Tis the Season for…Kwanzaa?!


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I am excited to announce our first GUEST BLOGGER.  My dear friend Charise submitted this piece that fits perfectly for the season.  She has agreed to share her experience (which will be filed later on in our section Meditations of the Ignite & toleRANT).  I appreciate her honesty and the fact that she is willing to share her in her journey to share Kwanzaa with the children in her life.  ENJOY!!!

Adding Insult to Injury

Last Wednesday, I began working on my monthly bulletin board…

I am a preschool teacher at a Christian upper class private school. Our student population is 97% African-American. In my opinion, every bulletin board looked and sounded the same. I don’t know if it was me, or my African & Black Diaspora Studies degree that decided it would be fresh to create a Kwanzaa board. We have been learning about Hanukkah and Christmas celebrations in Mexico and Puerto Rico, so I was certain this idea would gel with our international theme.

I stayed after work to finish most of it drawing the entire board with oil pastels. The next morning, I came into work to put the finishing touches on it. While doing so, our school’s Program Coordinator approached me with pseudo humor, “I googled Kwanzaa, and who is this Karenga person that creates his own ideas.” She went on to say that she’d have to learn more about it to be okay with the display. I let her know that my birthday is on the second day of Kwanzaa (Kujichagulia for self-determination) and I was more than willing to talk with her about it. I let her know the celebrations are cultural, not religious. There was no other mention of Kwanzaa within the school. Considering our geographical location, smack dab in the middle of the South, what better time for young children to explore the comprehension of their own racial identity?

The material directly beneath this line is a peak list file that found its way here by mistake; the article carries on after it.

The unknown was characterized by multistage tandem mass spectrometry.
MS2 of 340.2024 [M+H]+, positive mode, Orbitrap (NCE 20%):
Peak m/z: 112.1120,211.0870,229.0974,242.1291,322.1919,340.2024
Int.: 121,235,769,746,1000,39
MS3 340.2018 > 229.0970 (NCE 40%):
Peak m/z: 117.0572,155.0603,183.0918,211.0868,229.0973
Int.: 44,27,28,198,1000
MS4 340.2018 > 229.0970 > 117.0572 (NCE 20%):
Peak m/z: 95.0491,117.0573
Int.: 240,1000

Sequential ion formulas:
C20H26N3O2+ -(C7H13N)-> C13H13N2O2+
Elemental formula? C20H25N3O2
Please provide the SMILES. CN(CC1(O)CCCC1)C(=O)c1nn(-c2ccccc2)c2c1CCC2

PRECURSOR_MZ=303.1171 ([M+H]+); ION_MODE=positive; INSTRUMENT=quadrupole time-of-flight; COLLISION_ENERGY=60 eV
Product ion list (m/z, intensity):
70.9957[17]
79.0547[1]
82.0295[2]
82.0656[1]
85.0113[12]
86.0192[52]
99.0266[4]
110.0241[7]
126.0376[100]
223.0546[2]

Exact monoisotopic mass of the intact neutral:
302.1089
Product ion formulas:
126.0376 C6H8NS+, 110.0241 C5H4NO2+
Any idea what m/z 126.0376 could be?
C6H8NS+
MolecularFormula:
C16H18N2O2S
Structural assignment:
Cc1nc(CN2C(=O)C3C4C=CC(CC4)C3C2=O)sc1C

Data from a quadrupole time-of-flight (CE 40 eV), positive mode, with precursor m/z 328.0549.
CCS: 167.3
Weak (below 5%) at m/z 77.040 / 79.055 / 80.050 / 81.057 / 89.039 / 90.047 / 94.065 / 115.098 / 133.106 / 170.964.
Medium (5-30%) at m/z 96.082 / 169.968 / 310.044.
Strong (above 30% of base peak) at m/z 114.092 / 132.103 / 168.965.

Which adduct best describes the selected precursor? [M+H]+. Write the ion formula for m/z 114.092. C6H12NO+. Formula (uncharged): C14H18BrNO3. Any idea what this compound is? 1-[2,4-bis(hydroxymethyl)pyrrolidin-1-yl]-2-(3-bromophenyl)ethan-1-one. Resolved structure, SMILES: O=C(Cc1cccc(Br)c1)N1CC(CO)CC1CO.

Anyhow, my Program Coordinator took the board down and put it in my classroom. The new display is up and met her approval. Just.. plain.. sad. How many people in leadership, in education can we think of whose ignorance dictates everyday protocol? It saddens me. It disappoints me. It disgusts me and it deprives our children. Georgia is ranked 47th in the nation in education and we stay that way because don’t have bulletin boards about Kwanzaa. Well, that may be an overstatement, but it’s certainly indicative of how larger administrative ignorance negatively affects the education of our children.

Insult: completely disregarding the care, effort, thought, and time placed into that project.

Injury: the deprivation of a cultural experience in a three-year old’s classroom.

Happy Kwanzaa!!!!

Love,

Charise the Angry Preschool Teacher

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~ by travelling womanists on December 7, 2010.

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